For we did not follow cleverly devised myths when we made known to you the power and coming of our Lord Jesus Christ, but we were eyewitnesses of his majesty. For when he received honor and glory from God the Father, and the voice was borne to him by the Majestic Glory, “This is my beloved Son, with whom I am well pleased,” we ourselves heard this very voice borne from heaven, for we were with him on the holy mountain.

2 Peter 1: 16-18

We live in a time in world history where there is a striking absence of truly authoritative leadership. We are surrounded by people that wield power and that hold out their wisdom as if it were of supreme value, but the test of truth calls the lie in all of these claims. The voices that demand our loyalty and that attempt to impose their wills upon our nations are speaking out of the shallow depths of their own human reason as they too frequently make demands that are not in any way related to God’s Word of truth and life. This sort of worldly authority is, in fact, fueled by arrogance, and it draws far too many people into its enticing wasp trap of Spirit quenching death.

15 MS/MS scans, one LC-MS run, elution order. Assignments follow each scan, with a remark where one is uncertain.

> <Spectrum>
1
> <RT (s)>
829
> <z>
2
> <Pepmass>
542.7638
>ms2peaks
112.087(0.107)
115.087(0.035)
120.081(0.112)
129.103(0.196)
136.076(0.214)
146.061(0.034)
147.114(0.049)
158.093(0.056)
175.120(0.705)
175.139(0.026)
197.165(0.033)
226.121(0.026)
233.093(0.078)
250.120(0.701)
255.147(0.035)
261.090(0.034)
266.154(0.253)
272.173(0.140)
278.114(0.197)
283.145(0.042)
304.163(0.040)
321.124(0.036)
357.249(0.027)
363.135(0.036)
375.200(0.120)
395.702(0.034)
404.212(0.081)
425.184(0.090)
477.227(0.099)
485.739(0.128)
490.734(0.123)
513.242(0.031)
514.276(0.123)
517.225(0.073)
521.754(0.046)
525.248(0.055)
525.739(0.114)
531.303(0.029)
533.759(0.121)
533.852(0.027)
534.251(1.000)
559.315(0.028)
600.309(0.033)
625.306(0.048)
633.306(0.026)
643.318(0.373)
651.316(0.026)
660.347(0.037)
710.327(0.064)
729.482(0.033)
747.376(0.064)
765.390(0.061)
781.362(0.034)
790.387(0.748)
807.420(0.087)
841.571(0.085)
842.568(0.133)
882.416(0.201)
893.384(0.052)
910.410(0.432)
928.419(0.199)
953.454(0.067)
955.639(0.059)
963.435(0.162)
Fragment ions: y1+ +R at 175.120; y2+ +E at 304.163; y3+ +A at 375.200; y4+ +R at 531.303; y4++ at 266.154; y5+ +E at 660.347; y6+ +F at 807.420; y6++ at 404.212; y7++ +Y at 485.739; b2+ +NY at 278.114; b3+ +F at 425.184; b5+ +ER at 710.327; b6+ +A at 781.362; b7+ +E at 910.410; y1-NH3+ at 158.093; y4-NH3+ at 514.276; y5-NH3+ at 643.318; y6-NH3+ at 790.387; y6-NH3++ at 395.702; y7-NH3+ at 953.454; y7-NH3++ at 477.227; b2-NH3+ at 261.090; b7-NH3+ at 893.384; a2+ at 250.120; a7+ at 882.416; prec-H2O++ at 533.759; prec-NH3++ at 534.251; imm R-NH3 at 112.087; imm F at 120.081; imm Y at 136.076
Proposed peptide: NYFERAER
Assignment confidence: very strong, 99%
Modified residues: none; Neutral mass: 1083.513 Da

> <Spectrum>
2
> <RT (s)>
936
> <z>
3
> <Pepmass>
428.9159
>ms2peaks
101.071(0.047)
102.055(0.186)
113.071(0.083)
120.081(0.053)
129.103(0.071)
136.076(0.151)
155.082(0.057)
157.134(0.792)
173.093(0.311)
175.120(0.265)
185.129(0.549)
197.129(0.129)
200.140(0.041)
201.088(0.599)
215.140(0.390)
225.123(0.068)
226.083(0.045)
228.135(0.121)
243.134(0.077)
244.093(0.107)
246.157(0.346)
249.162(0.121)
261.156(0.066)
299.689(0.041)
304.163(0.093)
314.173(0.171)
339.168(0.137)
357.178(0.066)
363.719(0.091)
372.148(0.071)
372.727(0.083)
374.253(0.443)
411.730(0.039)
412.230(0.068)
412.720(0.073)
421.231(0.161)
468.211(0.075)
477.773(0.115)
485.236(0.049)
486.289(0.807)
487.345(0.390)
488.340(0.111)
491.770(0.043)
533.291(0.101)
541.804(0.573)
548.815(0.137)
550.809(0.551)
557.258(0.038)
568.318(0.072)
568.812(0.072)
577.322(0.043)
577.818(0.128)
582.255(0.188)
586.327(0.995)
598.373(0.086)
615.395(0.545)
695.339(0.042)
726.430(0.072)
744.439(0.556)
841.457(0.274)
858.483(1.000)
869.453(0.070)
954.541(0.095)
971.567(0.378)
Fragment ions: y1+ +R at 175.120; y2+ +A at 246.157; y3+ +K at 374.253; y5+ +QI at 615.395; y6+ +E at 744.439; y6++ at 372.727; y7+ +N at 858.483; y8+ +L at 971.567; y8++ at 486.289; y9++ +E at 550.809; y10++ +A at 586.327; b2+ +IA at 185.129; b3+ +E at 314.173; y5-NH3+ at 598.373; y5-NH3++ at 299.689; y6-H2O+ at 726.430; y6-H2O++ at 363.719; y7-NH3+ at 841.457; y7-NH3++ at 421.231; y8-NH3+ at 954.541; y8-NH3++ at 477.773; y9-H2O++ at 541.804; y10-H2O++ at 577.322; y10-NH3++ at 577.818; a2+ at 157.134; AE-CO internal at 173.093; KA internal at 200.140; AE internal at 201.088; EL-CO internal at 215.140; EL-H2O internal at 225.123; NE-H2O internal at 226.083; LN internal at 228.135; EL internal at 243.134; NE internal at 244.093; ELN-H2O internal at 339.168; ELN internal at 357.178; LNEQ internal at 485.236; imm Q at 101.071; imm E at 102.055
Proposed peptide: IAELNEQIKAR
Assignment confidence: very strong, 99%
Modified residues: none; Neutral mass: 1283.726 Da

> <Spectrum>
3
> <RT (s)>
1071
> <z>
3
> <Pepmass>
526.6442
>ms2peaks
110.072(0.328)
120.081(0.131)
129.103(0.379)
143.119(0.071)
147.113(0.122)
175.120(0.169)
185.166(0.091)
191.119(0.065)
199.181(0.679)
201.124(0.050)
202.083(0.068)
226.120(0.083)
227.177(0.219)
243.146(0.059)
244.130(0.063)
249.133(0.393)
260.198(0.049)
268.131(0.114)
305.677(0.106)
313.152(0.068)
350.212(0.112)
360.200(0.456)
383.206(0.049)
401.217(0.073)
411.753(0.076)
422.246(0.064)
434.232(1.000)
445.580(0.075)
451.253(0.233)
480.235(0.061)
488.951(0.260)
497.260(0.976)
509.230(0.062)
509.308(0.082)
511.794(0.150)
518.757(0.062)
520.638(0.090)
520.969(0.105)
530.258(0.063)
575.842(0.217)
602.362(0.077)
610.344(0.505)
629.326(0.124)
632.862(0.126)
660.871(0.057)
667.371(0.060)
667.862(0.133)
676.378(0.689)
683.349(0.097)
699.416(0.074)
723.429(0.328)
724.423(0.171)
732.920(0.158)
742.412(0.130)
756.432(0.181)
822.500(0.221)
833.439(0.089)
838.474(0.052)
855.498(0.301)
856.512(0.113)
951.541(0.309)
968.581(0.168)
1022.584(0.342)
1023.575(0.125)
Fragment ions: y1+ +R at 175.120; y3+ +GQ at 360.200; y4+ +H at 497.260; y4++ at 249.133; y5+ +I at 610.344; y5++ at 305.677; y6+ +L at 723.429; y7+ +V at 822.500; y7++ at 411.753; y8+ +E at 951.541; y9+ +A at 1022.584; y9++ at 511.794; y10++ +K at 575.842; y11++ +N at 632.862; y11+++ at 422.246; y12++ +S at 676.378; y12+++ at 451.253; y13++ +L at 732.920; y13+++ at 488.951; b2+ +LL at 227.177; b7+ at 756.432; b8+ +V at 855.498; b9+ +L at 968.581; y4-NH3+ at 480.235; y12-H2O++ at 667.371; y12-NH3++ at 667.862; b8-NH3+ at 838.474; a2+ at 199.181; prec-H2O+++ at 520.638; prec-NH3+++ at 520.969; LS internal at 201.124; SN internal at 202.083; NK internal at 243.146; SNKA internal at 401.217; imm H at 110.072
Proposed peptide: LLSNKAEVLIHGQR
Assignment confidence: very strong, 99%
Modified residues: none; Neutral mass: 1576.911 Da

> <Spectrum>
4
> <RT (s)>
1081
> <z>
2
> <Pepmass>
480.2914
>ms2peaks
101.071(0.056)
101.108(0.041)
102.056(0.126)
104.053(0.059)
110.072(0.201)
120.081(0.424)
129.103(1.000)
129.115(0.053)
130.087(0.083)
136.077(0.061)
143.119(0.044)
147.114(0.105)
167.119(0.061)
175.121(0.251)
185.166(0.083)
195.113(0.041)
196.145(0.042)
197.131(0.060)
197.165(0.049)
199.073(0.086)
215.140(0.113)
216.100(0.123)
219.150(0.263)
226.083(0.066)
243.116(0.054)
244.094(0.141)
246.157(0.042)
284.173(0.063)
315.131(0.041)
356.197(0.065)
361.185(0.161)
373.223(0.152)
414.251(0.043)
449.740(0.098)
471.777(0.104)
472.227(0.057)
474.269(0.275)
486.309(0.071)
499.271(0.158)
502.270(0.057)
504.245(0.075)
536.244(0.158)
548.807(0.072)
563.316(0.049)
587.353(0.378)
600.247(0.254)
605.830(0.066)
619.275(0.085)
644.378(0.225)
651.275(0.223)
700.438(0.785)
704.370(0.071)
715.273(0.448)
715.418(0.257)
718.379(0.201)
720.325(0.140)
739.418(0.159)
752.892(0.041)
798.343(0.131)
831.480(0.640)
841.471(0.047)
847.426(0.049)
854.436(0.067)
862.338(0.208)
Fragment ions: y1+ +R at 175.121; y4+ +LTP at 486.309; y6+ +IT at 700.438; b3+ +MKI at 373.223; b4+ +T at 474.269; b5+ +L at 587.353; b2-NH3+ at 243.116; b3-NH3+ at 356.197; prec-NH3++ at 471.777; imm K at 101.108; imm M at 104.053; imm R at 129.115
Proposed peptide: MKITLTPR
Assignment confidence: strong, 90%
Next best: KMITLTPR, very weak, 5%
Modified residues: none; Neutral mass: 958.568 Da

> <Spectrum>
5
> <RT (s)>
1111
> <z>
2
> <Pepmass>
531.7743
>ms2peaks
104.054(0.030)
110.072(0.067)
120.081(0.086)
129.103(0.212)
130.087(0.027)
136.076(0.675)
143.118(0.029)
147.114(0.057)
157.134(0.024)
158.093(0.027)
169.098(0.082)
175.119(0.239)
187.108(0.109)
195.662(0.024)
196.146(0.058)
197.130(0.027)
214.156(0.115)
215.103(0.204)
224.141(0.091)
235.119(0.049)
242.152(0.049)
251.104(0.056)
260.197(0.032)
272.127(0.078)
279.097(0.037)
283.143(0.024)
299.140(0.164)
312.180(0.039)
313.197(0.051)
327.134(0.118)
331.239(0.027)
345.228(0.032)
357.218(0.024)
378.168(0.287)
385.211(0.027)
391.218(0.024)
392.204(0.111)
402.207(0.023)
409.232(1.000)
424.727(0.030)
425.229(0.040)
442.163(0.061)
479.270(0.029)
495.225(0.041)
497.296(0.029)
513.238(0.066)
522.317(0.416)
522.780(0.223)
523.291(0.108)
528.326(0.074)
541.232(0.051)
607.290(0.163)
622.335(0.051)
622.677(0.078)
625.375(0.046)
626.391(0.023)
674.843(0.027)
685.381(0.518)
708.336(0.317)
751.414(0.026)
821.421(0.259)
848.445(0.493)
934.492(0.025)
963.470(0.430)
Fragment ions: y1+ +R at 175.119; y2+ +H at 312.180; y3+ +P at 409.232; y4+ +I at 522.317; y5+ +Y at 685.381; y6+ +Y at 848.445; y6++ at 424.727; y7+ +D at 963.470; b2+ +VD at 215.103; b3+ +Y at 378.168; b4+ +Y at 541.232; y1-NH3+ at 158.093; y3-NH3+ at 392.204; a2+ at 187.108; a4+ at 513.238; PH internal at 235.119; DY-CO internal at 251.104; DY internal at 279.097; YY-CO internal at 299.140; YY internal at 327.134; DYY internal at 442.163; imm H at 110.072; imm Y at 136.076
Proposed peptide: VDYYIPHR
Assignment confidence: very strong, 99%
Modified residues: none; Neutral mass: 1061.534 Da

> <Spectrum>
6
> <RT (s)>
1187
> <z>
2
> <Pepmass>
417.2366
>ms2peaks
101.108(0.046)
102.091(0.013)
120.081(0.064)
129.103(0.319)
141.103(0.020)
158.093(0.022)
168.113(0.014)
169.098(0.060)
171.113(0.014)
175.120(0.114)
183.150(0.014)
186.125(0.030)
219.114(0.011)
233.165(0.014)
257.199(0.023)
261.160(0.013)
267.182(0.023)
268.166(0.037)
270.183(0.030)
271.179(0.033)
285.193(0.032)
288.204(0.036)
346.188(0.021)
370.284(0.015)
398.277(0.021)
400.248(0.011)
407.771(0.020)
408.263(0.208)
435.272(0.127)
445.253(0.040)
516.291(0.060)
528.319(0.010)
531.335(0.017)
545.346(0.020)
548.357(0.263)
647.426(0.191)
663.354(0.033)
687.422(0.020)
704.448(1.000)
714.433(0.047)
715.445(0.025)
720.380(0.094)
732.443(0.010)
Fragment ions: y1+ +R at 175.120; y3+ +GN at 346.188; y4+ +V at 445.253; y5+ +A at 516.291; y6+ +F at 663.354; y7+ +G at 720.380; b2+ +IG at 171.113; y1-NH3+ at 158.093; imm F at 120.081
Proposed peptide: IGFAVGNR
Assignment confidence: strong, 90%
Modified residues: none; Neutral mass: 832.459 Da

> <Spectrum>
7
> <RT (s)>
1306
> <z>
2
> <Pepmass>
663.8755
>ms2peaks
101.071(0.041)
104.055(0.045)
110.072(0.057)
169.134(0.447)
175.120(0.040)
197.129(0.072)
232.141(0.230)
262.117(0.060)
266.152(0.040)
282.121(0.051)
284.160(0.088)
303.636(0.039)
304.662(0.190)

Peter was present when the one and the only, the singular, Lord God of the Universe proclaimed that Jesus was truly His Son. So, at that time, God was also proclaiming the conveyance of authority to rule over all of the earth as its sole rightful King. Jesus retains the right to pronounce judgement upon all that transpires in our world, and through His Spirit, He also provides all of the wisdom and counsel that we need in order to live as godly people. That is, the Spirit guides us into thinking and acting in a manner that will please God and that will bring the Kingdom of God into view in our world. When we are following Christ justice, mercy, peacemaking, and love for all people prevail. As people in positions of authority submit to Christ, they can do nothing other than promote these same well-articulated Godly characteristics.